Bryn Mawr Classical Review 2003.04.29
Franco Bellandi, Emanuele Berti, Maurizio Ciappi, Iustissima Virgo: Il mito della Vergine in Germanico e in Avieno. Saggio di commento a Germanico Arati Phaen. 96-139 e Avieno Arati Phaen. 273-352. Pisa: Giardini, 2001. Pp. 268. ISBN 88-427-0319-2. EUR 35.00.
Reviewed by Katharina Volk, Columbia University (firstname.lastname@example.org)
Word count: 2259 words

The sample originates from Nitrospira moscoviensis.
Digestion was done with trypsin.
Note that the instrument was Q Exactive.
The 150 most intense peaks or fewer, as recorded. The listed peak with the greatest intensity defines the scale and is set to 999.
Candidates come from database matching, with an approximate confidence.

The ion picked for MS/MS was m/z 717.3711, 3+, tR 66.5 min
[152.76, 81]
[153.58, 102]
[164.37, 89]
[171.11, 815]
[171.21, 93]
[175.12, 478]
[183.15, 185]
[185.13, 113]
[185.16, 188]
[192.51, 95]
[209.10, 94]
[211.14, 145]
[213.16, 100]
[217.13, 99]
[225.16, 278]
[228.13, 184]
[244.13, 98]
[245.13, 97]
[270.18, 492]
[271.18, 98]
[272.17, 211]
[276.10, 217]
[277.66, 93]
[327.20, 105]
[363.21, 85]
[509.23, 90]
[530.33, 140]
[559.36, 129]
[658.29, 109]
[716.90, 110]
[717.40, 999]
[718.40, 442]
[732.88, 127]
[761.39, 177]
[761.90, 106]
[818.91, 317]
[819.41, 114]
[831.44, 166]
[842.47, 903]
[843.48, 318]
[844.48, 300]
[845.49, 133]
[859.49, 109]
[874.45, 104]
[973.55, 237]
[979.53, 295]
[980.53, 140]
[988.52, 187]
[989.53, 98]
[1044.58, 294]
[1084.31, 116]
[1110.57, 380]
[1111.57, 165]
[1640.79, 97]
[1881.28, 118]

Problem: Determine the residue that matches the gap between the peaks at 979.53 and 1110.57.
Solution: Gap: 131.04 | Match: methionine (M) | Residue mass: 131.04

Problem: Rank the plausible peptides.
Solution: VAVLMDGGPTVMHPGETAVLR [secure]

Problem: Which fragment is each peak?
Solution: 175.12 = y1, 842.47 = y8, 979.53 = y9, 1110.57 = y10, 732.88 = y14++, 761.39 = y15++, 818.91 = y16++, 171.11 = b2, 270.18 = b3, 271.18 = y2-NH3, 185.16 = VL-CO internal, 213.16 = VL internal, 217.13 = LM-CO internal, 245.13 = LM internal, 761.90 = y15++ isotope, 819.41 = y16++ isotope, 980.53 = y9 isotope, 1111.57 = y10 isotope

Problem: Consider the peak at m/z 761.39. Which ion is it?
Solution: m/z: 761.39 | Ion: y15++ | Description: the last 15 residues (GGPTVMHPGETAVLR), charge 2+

Every student of classical literature knows the story of the goddess Dike, who in the good old days of the Golden Age dwelled on earth, happily interacting with human beings, but whose relationship with mortals rapidly deteriorated in the ensuing Silver and Bronze Ages, until she finally left the earth in disgust and was catasterized as the constellation Virgo. First told in this form by Aratus (96-136, apropos of his description of the constellation), the story became highly popular in Latin poetry, being treated by not only the various authors of Latin Aratea, but also numerous other poets, including such Augustan masters as Vergil and Ovid. As a result, any post-classical author writing about the same topic found himself faced with a multitude of versions of the myth of the goddess of justice and the Golden Age, a plethora of possible intertexts vying for his attention. In their interesting new study, Franco Bellandi, Emanuele Berti, and Maurizio Ciappi examine specifically how Germanicus and Avienus, the authors of our two fully extant Latin versions of Aratus, dealt with this sometimes overwhelming tradition of il mito della Vergine.